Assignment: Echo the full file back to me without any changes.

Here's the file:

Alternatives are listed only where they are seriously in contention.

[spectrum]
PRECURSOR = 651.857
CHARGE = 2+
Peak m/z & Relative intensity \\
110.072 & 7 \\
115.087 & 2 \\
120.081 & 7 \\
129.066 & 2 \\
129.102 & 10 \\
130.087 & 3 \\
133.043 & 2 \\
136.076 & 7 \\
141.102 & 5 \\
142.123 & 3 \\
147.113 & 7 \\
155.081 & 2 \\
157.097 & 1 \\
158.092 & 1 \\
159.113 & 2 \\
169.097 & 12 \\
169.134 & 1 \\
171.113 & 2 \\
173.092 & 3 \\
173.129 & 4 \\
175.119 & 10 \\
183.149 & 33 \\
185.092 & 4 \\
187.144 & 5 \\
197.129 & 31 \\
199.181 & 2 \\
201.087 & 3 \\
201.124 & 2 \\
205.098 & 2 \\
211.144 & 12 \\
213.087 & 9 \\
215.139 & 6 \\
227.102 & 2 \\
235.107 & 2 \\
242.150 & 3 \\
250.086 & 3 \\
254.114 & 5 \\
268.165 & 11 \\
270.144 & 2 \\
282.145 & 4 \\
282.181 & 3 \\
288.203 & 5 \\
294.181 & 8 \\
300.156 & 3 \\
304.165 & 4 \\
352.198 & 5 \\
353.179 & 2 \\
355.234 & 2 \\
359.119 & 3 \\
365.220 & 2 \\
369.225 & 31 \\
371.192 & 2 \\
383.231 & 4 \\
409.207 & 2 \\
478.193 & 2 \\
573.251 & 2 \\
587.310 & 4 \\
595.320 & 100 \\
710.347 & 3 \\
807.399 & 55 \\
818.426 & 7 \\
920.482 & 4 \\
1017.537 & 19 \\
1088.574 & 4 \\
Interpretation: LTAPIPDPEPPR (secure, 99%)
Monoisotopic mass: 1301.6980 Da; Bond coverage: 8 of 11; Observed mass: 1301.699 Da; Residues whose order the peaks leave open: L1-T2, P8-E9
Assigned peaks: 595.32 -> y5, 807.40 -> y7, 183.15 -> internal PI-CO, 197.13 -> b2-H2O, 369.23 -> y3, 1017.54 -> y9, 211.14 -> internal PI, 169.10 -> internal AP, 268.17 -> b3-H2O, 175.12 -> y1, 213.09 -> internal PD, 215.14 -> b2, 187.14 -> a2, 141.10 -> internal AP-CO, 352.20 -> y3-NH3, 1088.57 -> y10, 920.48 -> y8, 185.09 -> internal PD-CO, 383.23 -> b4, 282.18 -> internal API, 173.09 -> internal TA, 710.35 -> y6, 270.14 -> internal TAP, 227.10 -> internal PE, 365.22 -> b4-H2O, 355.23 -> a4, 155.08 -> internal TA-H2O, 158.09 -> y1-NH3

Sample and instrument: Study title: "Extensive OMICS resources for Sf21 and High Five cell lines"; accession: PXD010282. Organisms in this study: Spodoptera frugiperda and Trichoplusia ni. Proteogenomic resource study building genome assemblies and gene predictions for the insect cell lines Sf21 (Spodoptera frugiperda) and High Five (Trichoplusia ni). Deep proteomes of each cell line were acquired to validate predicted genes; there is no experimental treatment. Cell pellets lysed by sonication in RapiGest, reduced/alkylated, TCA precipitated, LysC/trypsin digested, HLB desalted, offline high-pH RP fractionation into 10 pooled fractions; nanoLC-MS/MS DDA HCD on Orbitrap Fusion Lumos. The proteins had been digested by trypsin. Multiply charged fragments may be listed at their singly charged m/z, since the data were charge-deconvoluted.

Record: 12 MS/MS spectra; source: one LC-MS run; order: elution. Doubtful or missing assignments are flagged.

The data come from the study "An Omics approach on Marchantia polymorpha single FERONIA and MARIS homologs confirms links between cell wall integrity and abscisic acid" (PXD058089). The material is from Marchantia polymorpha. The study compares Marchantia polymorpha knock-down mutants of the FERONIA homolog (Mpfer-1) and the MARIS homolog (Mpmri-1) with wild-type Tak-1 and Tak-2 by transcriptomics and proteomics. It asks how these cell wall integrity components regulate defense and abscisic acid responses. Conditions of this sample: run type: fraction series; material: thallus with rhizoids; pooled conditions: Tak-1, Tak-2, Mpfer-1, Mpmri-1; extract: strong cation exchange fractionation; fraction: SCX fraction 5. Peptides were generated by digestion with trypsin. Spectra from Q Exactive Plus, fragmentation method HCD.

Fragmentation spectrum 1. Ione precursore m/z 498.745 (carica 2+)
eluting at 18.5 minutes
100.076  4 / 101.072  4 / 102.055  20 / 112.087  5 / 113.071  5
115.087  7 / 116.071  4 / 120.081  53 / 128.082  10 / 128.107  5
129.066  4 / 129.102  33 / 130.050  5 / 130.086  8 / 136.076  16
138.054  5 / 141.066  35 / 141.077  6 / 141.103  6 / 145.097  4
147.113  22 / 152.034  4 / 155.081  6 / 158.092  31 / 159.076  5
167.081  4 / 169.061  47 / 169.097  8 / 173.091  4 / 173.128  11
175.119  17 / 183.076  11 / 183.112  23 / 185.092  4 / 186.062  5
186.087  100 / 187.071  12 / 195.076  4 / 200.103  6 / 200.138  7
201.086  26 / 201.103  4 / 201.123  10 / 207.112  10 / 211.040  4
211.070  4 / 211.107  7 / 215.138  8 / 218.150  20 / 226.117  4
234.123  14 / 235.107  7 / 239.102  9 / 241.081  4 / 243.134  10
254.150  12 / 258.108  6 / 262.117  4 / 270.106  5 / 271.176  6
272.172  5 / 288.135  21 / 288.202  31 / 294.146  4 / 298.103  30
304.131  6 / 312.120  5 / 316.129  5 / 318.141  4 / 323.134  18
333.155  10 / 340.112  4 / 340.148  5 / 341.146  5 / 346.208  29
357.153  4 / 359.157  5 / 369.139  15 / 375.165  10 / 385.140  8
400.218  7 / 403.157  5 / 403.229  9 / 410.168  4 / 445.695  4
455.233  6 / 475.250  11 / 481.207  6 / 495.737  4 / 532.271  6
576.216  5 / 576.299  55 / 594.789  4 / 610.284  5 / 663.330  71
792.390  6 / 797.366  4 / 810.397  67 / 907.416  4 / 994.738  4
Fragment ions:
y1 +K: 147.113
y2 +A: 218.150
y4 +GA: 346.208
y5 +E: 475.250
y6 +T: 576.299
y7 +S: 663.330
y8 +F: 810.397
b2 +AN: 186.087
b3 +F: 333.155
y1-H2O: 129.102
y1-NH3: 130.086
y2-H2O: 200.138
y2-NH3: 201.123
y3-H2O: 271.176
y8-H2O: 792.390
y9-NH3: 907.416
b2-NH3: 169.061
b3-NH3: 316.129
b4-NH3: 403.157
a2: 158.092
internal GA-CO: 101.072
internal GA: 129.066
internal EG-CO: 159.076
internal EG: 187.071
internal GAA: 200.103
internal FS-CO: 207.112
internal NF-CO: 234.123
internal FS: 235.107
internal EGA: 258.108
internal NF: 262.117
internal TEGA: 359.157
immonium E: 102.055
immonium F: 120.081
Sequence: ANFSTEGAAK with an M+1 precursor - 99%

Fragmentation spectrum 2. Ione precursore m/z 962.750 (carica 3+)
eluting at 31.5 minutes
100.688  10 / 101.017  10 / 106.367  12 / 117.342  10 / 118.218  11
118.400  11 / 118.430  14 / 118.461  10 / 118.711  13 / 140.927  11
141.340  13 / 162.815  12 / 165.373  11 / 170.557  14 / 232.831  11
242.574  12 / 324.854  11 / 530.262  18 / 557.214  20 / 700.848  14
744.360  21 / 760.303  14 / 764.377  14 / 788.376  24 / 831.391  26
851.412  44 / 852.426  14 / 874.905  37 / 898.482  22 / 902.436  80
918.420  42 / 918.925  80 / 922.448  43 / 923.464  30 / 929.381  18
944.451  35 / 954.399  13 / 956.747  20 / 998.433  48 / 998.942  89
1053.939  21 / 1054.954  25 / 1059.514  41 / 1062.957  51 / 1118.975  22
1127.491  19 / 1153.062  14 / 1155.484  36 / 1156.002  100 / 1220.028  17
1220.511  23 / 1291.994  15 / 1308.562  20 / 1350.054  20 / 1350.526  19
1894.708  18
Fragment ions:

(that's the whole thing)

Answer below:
Alternatives are listed only where they are seriously in contention.

[spectrum]
PRECURSOR = 651.857
CHARGE = 2+
Peak m/z & Relative intensity \\
110.072 & 7 \\
115.087 & 2 \\
120.081 & 7 \\
129.066 & 2 \\
129.102 & 10 \\
130.087 & 3 \\
133.043 & 2 \\
136.076 & 7 \\
141.102 & 5 \\
142.123 & 3 \\
147.113 & 7 \\
155.081 & 2 \\
157.097 & 1 \\
158.092 & 1 \\
159.113 & 2 \\
169.097 & 12 \\
169.134 & 1 \\
171.113 & 2 \\
173.092 & 3 \\
173.129 & 4 \\
175.119 & 10 \\
183.149 & 33 \\
185.092 & 4 \\
187.144 & 5 \\
197.129 & 31 \\
199.181 & 2 \\
201.087 & 3 \\
201.124 & 2 \\
205.098 & 2 \\
211.144 & 12 \\
213.087 & 9 \\
215.139 & 6 \\
227.102 & 2 \\
235.107 & 2 \\
242.150 & 3 \\
250.086 & 3 \\
254.114 & 5 \\
268.165 & 11 \\
270.144 & 2 \\
282.145 & 4 \\
282.181 & 3 \\
288.203 & 5 \\
294.181 & 8 \\
300.156 & 3 \\
304.165 & 4 \\
352.198 & 5 \\
353.179 & 2 \\
355.234 & 2 \\
359.119 & 3 \\
365.220 & 2 \\
369.225 & 31 \\
371.192 & 2 \\
383.231 & 4 \\
409.207 & 2 \\
478.193 & 2 \\
573.251 & 2 \\
587.310 & 4 \\
595.320 & 100 \\
710.347 & 3 \\
807.399 & 55 \\
818.426 & 7 \\
920.482 & 4 \\
1017.537 & 19 \\
1088.574 & 4 \\
Interpretation: LTAPIPDPEPPR (secure, 99%)
Monoisotopic mass: 1301.6980 Da; Bond coverage: 8 of 11; Observed mass: 1301.699 Da; Residues whose order the peaks leave open: L1-T2, P8-E9
Assigned peaks: 595.32 -> y5, 807.40 -> y7, 183.15 -> internal PI-CO, 197.13 -> b2-H2O, 369.23 -> y3, 1017.54 -> y9, 211.14 -> internal PI, 169.10 -> internal AP, 268.17 -> b3-H2O, 175.12 -> y1, 213.09 -> internal PD, 215.14 -> b2, 187.14 -> a2, 141.10 -> internal AP-CO, 352.20 -> y3-NH3, 1088.57 -> y10, 920.48 -> y8, 185.09 -> internal PD-CO, 383.23 -> b4, 282.18 -> internal API, 173.09 -> internal TA, 710.35 -> y6, 270.14 -> internal TAP, 227.10 -> internal PE, 365.22 -> b4-H2O, 355.23 -> a4, 155.08 -> internal TA-H2O, 158.09 -> y1-NH3

Sample and instrument: Study title: "Extensive OMICS resources for Sf21 and High Five cell lines"; accession: PXD010282. Organisms in this study: Spodoptera frugiperda and Trichoplusia ni. Proteogenomic resource study building genome assemblies and gene predictions for the insect cell lines Sf21 (Spodoptera frugiperda) and High Five (Trichoplusia ni). Deep proteomes of each cell line were acquired to validate predicted genes; there is no experimental treatment. Cell pellets lysed by sonication in RapiGest, reduced/alkylated, TCA precipitated, LysC/trypsin digested, HLB desalted, offline high-pH RP fractionation into 10 pooled fractions; nanoLC-MS/MS DDA HCD on Orbitrap Fusion Lumos. The proteins had been digested by trypsin. Multiply charged fragments may be listed at their singly charged m/z, since the data were charge-deconvoluted.

Record: 12 MS/MS spectra; source: one LC-MS run; order: elution. Doubtful or missing assignments are flagged.

The data come from the study "An Omics approach on Marchantia polymorpha single FERONIA and MARIS homologs confirms links between cell wall integrity and abscisic acid" (PXD058089). The material is from Marchantia polymorpha. The study compares Marchantia polymorpha knock-down mutants of the FERONIA homolog (Mpfer-1) and the MARIS homolog (Mpmri-1) with wild-type Tak-1 and Tak-2 by transcriptomics and proteomics. It asks how these cell wall integrity components regulate defense and abscisic acid responses. Conditions of this sample: run type: fraction series; material: thallus with rhizoids; pooled conditions: Tak-1, Tak-2, Mpfer-1, Mpmri-1; extract: strong cation exchange fractionation; fraction: SCX fraction 5. Peptides were generated by digestion with trypsin. Spectra from Q Exactive Plus, fragmentation method HCD.

Fragmentation spectrum 1. Ione precursore m/z 498.745 (carica 2+)
eluting at 18.5 minutes
100.076  4 / 101.072  4 / 102.055  20 / 112.087  5 / 113.071  5
115.087  7 / 116.071  4 / 120.081  53 / 128.082  10 / 128.107  5
129.066  4 / 129.102  33 / 130.050  5 / 130.086  8 / 136.076  16
138.054  5 / 141.066  35 / 141.077  6 / 141.103  6 / 145.097  4
147.113  22 / 152.034  4 / 155.081  6 / 158.092  31 / 159.076  5
167.081  4 / 169.061  47 / 169.097  8 / 173.091  4 / 173.128  11
175.119  17 / 183.076  11 / 183.112  23 / 185.092  4 / 186.062  5
186.087  100 / 187.071  12 / 195.076  4 / 200.103  6 / 200.138  7
201.086  26 / 201.103  4 / 201.123  10 / 207.112  10 / 211.040  4
211.070  4 / 211.107  7 / 215.138  8 / 218.150  20 / 226.117  4
234.123  14 / 235.107  7 / 239.102  9 / 241.081  4 / 243.134  10
254.150  12 / 258.108  6 / 262.117  4 / 270.106  5 / 271.176  6
272.172  5 / 288.135  21 / 288.202  31 / 294.146  4 / 298.103  30
304.131  6 / 312.120  5 / 316.129  5 / 318.141  4 / 323.134  18
333.155  10 / 340.112  4 / 340.148  5 / 341.146  5 / 346.208  29
357.153  4 / 359.157  5 / 369.139  15 / 375.165  10 / 385.140  8
400.218  7 / 403.157  5 / 403.229  9 / 410.168  4 / 445.695  4
455.233  6 / 475.250  11 / 481.207  6 / 495.737  4 / 532.271  6
576.216  5 / 576.299  55 / 594.789  4 / 610.284  5 / 663.330  71
792.390  6 / 797.366  4 / 810.397  67 / 907.416  4 / 994.738  4
Fragment ions:
y1 +K: 147.113
y2 +A: 218.150
y4 +GA: 346.208
y5 +E: 475.250
y6 +T: 576.299
y7 +S: 663.330
y8 +F: 810.397
b2 +AN: 186.087
b3 +F: 333.155
y1-H2O: 129.102
y1-NH3: 130.086
y2-H2O: 200.138
y2-NH3: 201.123
y3-H2O: 271.176
y8-H2O: 792.390
y9-NH3: 907.416
b2-NH3: 169.061
b3-NH3: 316.129
b4-NH3: 403.157
a2: 158.092
internal GA-CO: 101.072
internal GA: 129.066
internal EG-CO: 159.076
internal EG: 187.071
internal GAA: 200.103
internal FS-CO: 207.112
internal NF-CO: 234.123
internal FS: 235.107
internal EGA: 258.108
internal NF: 262.117
internal TEGA: 359.157
immonium E: 102.055
immonium F: 120.081
Sequence: ANFSTEGAAK with an M+1 precursor - 99%

Fragmentation spectrum 2. Ione precursore m/z 962.750 (carica 3+)
eluting at 31.5 minutes
100.688  10 / 101.017  10 / 106.367  12 / 117.342  10 / 118.218  11
118.400  11 / 118.430  14 / 118.461  10 / 118.711  13 / 140.927  11
141.340  13 / 162.815  12 / 165.373  11 / 170.557  14 / 232.831  11
242.574  12 / 324.854  11 / 530.262  18 / 557.214  20 / 700.848  14
744.360  21 / 760.303  14 / 764.377  14 / 788.376  24 / 831.391  26
851.412  44 / 852.426  14 / 874.905  37 / 898.482  22 / 902.436  80
918.420  42 / 918.925  80 / 922.448  43 / 923.464  30 / 929.381  18
944.451  35 / 954.399  13 / 956.747  20 / 998.433  48 / 998.942  89
1053.939  21 / 1054.954  25 / 1059.514  41 / 1062.957  51 / 1118.975  22
1127.491  19 / 1153.062  14 / 1155.484  36 / 1156.002  100 / 1220.028  17
1220.511  23 / 1291.994  15 / 1308.562  20 / 1350.054  20 / 1350.526  19
1894.708  18
Fragment ions: